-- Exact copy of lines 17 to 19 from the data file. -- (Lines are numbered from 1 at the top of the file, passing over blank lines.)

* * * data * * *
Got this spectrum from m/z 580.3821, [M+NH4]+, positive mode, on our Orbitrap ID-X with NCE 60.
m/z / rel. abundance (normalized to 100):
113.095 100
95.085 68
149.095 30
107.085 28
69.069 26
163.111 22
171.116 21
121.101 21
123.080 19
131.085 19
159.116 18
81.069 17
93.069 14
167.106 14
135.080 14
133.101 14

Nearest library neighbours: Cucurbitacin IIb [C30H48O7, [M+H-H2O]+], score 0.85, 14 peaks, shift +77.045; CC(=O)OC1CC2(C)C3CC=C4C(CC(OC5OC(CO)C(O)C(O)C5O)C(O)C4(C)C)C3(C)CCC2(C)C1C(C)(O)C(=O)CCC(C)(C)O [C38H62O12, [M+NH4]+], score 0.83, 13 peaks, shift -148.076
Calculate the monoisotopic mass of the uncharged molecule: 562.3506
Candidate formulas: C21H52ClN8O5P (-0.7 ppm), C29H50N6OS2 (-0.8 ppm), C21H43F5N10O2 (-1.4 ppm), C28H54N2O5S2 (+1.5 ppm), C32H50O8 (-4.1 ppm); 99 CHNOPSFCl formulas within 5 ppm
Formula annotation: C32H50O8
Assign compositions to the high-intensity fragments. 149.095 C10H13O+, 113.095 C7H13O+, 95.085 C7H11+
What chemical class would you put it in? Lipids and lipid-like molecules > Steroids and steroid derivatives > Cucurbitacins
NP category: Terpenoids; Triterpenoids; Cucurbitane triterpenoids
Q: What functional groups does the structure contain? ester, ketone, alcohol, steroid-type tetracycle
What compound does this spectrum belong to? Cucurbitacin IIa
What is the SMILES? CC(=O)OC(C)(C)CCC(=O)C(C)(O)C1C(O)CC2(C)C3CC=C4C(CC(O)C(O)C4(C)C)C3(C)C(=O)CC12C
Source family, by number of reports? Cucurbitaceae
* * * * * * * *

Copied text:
135.080 14
133.101 14

Nearest library neighbours: Cucurbitacin IIb [C30H48O7, [M+H-H2O]+], score 0.85, 14 peaks, shift +77.045; CC(=O)OC1CC2(C)C3CC=C4C(CC(OC5OC(CO)C(O)C(O)C5O)C(O)C4(C)C)C3(C)CCC2(C)C1C(C)(O)C(=O)CCC(C)(C)O [C38H62O12, [M+NH4]+], score 0.83, 13 peaks, shift -148.076